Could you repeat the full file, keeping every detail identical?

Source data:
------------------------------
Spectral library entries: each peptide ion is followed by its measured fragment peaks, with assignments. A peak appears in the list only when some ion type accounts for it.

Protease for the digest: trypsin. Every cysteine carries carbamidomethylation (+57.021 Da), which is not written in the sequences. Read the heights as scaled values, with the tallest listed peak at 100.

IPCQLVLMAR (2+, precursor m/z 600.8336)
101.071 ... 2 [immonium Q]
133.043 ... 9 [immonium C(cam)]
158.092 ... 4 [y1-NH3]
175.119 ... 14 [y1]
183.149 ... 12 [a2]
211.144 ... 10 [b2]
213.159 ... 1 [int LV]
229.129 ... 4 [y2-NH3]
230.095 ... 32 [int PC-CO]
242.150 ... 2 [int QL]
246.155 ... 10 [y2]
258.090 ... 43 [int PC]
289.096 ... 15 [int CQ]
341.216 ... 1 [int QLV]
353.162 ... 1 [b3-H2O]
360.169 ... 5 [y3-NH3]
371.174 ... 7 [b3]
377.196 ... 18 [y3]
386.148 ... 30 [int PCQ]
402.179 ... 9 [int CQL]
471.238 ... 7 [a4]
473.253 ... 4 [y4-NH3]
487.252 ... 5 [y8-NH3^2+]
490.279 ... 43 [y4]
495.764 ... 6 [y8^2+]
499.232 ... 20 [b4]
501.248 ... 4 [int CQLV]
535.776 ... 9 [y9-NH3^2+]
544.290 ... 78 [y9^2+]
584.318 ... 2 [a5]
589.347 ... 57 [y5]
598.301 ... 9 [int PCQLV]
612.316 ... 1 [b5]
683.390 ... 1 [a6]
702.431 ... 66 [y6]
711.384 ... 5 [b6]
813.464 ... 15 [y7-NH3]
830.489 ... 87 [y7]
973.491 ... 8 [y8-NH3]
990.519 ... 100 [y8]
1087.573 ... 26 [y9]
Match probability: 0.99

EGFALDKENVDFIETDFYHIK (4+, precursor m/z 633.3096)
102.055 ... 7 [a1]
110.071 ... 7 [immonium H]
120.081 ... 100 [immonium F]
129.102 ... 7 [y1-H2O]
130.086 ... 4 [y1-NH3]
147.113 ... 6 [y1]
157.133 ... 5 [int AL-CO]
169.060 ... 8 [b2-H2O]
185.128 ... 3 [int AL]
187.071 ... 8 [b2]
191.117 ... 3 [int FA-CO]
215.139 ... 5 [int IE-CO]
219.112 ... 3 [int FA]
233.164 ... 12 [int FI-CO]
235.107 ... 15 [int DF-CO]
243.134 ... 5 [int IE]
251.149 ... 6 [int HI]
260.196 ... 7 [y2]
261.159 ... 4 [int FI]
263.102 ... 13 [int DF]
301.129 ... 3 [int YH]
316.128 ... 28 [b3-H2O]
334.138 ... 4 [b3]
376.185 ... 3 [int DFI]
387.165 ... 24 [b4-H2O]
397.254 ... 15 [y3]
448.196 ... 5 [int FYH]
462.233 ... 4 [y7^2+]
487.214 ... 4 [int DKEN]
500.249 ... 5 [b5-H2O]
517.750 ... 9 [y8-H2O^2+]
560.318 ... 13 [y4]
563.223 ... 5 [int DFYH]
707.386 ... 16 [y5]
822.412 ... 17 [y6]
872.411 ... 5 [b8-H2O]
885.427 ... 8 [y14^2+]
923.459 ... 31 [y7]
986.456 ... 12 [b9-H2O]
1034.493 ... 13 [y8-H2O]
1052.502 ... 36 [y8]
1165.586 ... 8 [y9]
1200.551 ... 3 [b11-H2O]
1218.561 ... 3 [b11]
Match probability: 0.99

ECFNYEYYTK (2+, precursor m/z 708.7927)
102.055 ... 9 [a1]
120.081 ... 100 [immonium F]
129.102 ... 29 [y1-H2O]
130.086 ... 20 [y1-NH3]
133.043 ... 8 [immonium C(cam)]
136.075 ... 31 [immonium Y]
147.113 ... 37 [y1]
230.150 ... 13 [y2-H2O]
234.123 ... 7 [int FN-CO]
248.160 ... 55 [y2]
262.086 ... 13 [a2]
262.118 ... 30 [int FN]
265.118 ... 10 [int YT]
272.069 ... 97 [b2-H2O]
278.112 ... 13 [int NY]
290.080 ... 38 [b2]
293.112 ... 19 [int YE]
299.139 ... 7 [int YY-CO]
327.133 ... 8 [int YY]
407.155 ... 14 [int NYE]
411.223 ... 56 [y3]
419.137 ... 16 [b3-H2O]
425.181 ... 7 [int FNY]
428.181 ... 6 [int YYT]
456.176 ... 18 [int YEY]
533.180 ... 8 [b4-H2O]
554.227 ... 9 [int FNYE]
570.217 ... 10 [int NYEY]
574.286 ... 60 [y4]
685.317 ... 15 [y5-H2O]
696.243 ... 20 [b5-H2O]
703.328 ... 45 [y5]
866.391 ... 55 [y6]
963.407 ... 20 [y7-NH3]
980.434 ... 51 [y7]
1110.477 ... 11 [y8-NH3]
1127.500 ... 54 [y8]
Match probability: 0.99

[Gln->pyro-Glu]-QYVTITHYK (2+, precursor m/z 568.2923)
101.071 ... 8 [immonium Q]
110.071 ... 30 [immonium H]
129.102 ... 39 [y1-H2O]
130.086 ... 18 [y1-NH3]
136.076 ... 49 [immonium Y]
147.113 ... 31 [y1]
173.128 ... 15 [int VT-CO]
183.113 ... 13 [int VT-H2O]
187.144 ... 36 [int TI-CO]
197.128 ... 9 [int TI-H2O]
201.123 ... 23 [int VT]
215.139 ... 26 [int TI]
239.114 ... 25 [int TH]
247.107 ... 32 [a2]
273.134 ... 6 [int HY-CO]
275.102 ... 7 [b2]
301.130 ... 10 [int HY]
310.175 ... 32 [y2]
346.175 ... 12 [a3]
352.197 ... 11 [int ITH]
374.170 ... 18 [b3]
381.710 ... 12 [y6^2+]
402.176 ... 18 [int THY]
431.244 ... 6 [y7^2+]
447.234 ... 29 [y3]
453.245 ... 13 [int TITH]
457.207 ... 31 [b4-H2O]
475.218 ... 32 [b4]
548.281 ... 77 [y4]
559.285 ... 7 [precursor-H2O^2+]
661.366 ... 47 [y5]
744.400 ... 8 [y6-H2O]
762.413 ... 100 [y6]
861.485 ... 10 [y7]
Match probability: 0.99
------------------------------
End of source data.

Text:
Spectral library entries: each peptide ion is followed by its measured fragment peaks, with assignments. A peak appears in the list only when some ion type accounts for it.

Protease for the digest: trypsin. Every cysteine carries carbamidomethylation (+57.021 Da), which is not written in the sequences. Read the heights as scaled values, with the tallest listed peak at 100.

IPCQLVLMAR (2+, precursor m/z 600.8336)
101.071 ... 2 [immonium Q]
133.043 ... 9 [immonium C(cam)]
158.092 ... 4 [y1-NH3]
175.119 ... 14 [y1]
183.149 ... 12 [a2]
211.144 ... 10 [b2]
213.159 ... 1 [int LV]
229.129 ... 4 [y2-NH3]
230.095 ... 32 [int PC-CO]
242.150 ... 2 [int QL]
246.155 ... 10 [y2]
258.090 ... 43 [int PC]
289.096 ... 15 [int CQ]
341.216 ... 1 [int QLV]
353.162 ... 1 [b3-H2O]
360.169 ... 5 [y3-NH3]
371.174 ... 7 [b3]
377.196 ... 18 [y3]
386.148 ... 30 [int PCQ]
402.179 ... 9 [int CQL]
471.238 ... 7 [a4]
473.253 ... 4 [y4-NH3]
487.252 ... 5 [y8-NH3^2+]
490.279 ... 43 [y4]
495.764 ... 6 [y8^2+]
499.232 ... 20 [b4]
501.248 ... 4 [int CQLV]
535.776 ... 9 [y9-NH3^2+]
544.290 ... 78 [y9^2+]
584.318 ... 2 [a5]
589.347 ... 57 [y5]
598.301 ... 9 [int PCQLV]
612.316 ... 1 [b5]
683.390 ... 1 [a6]
702.431 ... 66 [y6]
711.384 ... 5 [b6]
813.464 ... 15 [y7-NH3]
830.489 ... 87 [y7]
973.491 ... 8 [y8-NH3]
990.519 ... 100 [y8]
1087.573 ... 26 [y9]
Match probability: 0.99

EGFALDKENVDFIETDFYHIK (4+, precursor m/z 633.3096)
102.055 ... 7 [a1]
110.071 ... 7 [immonium H]
120.081 ... 100 [immonium F]
129.102 ... 7 [y1-H2O]
130.086 ... 4 [y1-NH3]
147.113 ... 6 [y1]
157.133 ... 5 [int AL-CO]
169.060 ... 8 [b2-H2O]
185.128 ... 3 [int AL]
187.071 ... 8 [b2]
191.117 ... 3 [int FA-CO]
215.139 ... 5 [int IE-CO]
219.112 ... 3 [int FA]
233.164 ... 12 [int FI-CO]
235.107 ... 15 [int DF-CO]
243.134 ... 5 [int IE]
251.149 ... 6 [int HI]
260.196 ... 7 [y2]
261.159 ... 4 [int FI]
263.102 ... 13 [int DF]
301.129 ... 3 [int YH]
316.128 ... 28 [b3-H2O]
334.138 ... 4 [b3]
376.185 ... 3 [int DFI]
387.165 ... 24 [b4-H2O]
397.254 ... 15 [y3]
448.196 ... 5 [int FYH]
462.233 ... 4 [y7^2+]
487.214 ... 4 [int DKEN]
500.249 ... 5 [b5-H2O]
517.750 ... 9 [y8-H2O^2+]
560.318 ... 13 [y4]
563.223 ... 5 [int DFYH]
707.386 ... 16 [y5]
822.412 ... 17 [y6]
872.411 ... 5 [b8-H2O]
885.427 ... 8 [y14^2+]
923.459 ... 31 [y7]
986.456 ... 12 [b9-H2O]
1034.493 ... 13 [y8-H2O]
1052.502 ... 36 [y8]
1165.586 ... 8 [y9]
1200.551 ... 3 [b11-H2O]
1218.561 ... 3 [b11]
Match probability: 0.99

ECFNYEYYTK (2+, precursor m/z 708.7927)
102.055 ... 9 [a1]
120.081 ... 100 [immonium F]
129.102 ... 29 [y1-H2O]
130.086 ... 20 [y1-NH3]
133.043 ... 8 [immonium C(cam)]
136.075 ... 31 [immonium Y]
147.113 ... 37 [y1]
230.150 ... 13 [y2-H2O]
234.123 ... 7 [int FN-CO]
248.160 ... 55 [y2]
262.086 ... 13 [a2]
262.118 ... 30 [int FN]
265.118 ... 10 [int YT]
272.069 ... 97 [b2-H2O]
278.112 ... 13 [int NY]
290.080 ... 38 [b2]
293.112 ... 19 [int YE]
299.139 ... 7 [int YY-CO]
327.133 ... 8 [int YY]
407.155 ... 14 [int NYE]
411.223 ... 56 [y3]
419.137 ... 16 [b3-H2O]
425.181 ... 7 [int FNY]
428.181 ... 6 [int YYT]
456.176 ... 18 [int YEY]
533.180 ... 8 [b4-H2O]
554.227 ... 9 [int FNYE]
570.217 ... 10 [int NYEY]
574.286 ... 60 [y4]
685.317 ... 15 [y5-H2O]
696.243 ... 20 [b5-H2O]
703.328 ... 45 [y5]
866.391 ... 55 [y6]
963.407 ... 20 [y7-NH3]
980.434 ... 51 [y7]
1110.477 ... 11 [y8-NH3]
1127.500 ... 54 [y8]
Match probability: 0.99

[Gln->pyro-Glu]-QYVTITHYK (2+, precursor m/z 568.2923)
101.071 ... 8 [immonium Q]
110.071 ... 30 [immonium H]
129.102 ... 39 [y1-H2O]
130.086 ... 18 [y1-NH3]
136.076 ... 49 [immonium Y]
147.113 ... 31 [y1]
173.128 ... 15 [int VT-CO]
183.113 ... 13 [int VT-H2O]
187.144 ... 36 [int TI-CO]
197.128 ... 9 [int TI-H2O]
201.123 ... 23 [int VT]
215.139 ... 26 [int TI]
239.114 ... 25 [int TH]
247.107 ... 32 [a2]
273.134 ... 6 [int HY-CO]
275.102 ... 7 [b2]
301.130 ... 10 [int HY]
310.175 ... 32 [y2]
346.175 ... 12 [a3]
352.197 ... 11 [int ITH]
374.170 ... 18 [b3]
381.710 ... 12 [y6^2+]
402.176 ... 18 [int THY]
431.244 ... 6 [y7^2+]
447.234 ... 29 [y3]
453.245 ... 13 [int TITH]
457.207 ... 31 [b4-H2O]
475.218 ... 32 [b4]
548.281 ... 77 [y4]
559.285 ... 7 [precursor-H2O^2+]
661.366 ... 47 [y5]
744.400 ... 8 [y6-H2O]
762.413 ... 100 [y6]
861.485 ... 10 [y7]
Match probability: 0.99